State lawmakers hear from health care workers, organizations in vaccine mandate session

A legislative committee met to hear COVID-19-related testimony on Nov. 23, 2021.
A legislative committee met to hear COVID-19-related testimony on Nov. 23, 2021.(WPTA)
Published: Nov. 23, 2021 at 4:36 PM EST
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INDIANAPOLIS (WPTA and AP) — Numerous Indiana medical and business groups argued against a Republican proposal aimed at ending the statewide COVID-19 public health emergency and forcing broad exemptions from workplace vaccination requirements.

The proposed changes to state law faced criticism during a legislative committee hearing Tuesday that it wrongly sends a message that the coronavirus pandemic is over at a time when Indiana’s infections and hospitalizations are rising again. Republican House Majority Leader Matt Lehman presented the proposal as a step toward protecting individual rights by allowing workers to claim medical or religious exemptions if their employers required COVID-19 vaccinations.

The proposal includes three actions that Gov. Eric Holcomb said would be key to his lifting of a statewide public health emergency. Holcomb has repeatedly extended that emergency in 30-day increments, but signaled that it could soon come to an end if such measures are taken by lawmakers.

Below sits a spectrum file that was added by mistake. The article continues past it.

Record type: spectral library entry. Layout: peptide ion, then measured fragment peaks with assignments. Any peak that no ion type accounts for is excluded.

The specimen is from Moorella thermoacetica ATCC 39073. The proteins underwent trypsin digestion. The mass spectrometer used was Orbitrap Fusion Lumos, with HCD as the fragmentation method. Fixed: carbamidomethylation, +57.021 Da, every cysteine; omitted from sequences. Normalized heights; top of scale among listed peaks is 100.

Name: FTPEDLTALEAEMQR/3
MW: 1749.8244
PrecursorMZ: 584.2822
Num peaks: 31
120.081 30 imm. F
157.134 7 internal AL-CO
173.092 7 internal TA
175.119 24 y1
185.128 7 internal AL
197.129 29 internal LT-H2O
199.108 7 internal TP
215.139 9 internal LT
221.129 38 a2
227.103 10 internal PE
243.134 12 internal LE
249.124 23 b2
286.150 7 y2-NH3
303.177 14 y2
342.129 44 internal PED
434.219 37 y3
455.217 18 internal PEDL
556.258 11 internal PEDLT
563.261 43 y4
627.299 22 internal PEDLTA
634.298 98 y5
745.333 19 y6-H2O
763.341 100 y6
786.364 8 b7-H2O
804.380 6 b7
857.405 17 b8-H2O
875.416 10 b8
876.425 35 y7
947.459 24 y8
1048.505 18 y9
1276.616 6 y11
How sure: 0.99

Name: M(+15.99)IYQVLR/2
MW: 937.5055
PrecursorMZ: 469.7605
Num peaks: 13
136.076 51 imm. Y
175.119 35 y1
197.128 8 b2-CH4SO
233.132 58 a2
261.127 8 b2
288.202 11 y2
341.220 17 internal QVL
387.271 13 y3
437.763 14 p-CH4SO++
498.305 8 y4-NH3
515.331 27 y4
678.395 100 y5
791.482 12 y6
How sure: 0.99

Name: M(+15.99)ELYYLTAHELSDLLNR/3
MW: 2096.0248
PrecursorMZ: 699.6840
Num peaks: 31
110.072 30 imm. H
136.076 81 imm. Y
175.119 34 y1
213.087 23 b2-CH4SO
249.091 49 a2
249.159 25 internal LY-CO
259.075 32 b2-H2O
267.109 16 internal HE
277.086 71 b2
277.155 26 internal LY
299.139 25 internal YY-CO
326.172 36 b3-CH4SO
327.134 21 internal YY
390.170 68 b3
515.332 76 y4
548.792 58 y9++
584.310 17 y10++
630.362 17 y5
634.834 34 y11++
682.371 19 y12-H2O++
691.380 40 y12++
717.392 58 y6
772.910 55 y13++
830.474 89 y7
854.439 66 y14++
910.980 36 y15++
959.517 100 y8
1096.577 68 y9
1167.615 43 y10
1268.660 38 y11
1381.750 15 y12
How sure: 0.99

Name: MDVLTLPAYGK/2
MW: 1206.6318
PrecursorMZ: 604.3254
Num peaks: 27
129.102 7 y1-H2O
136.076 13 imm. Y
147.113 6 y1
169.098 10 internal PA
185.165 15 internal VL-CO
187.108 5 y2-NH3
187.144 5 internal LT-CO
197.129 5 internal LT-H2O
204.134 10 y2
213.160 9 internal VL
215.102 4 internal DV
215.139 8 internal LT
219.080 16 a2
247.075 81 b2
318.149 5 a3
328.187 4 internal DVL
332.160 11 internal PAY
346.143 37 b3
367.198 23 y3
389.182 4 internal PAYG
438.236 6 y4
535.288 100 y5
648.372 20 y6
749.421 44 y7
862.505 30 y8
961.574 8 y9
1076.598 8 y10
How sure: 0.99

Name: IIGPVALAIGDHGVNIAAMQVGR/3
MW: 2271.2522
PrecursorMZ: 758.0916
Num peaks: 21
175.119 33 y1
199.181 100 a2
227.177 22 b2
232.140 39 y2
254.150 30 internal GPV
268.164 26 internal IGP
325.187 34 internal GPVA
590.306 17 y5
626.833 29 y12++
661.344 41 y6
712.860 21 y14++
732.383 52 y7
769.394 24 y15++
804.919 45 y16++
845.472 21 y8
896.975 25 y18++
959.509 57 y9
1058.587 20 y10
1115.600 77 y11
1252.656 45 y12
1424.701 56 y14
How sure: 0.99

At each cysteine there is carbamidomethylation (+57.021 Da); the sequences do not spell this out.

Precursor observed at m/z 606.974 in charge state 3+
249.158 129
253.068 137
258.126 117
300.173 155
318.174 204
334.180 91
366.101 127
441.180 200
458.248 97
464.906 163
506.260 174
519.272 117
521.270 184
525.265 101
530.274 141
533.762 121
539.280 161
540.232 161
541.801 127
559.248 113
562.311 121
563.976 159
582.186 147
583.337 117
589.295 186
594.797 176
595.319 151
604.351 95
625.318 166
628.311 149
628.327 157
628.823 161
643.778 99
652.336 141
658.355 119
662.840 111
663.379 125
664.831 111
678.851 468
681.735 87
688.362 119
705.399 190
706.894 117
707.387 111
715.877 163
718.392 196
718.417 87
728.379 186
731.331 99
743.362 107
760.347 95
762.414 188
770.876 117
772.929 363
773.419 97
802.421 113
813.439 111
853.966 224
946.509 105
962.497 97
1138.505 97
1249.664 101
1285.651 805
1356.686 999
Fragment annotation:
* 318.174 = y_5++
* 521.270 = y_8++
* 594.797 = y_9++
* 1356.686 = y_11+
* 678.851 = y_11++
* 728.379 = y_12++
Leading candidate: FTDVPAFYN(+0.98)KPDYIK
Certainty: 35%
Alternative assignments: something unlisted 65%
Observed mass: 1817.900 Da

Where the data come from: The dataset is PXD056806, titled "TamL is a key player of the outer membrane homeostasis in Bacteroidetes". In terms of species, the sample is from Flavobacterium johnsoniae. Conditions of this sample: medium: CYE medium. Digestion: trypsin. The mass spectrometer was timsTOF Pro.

“When extending the last state public health emergency for another 30 days, I asked my team to bring me a plan that would allow us to wind it down responsibly,” Holcomb said earlier this month. “They have presented me a plan that identifies three key items that must be preserved if I am to responsibly allow the state public health emergency to expire.

“To carry this out, I am working with Senator Bray and Speaker Huston to consider passing three key statutory changes to continue protecting Hoosiers by allowing for the continuation of enhanced federal matching funds for Medicaid expenditures, the continuation of the enhanced benefit for those receiving federal food assistance and extend the ability to efficiently vaccinate our 5- to 11-year-olds.”

Individuals who said they have lost their jobs -- or expect to lose them -- were among those who addressed the representatives and senators. Some supported the proposed changes, but many said they do not go far enough.

No action was anticipated on Tuesday, but legislative votes could come as soon as next week. The legislature cannot pass laws that supersede federal regulations that apply to, for example, health care workers.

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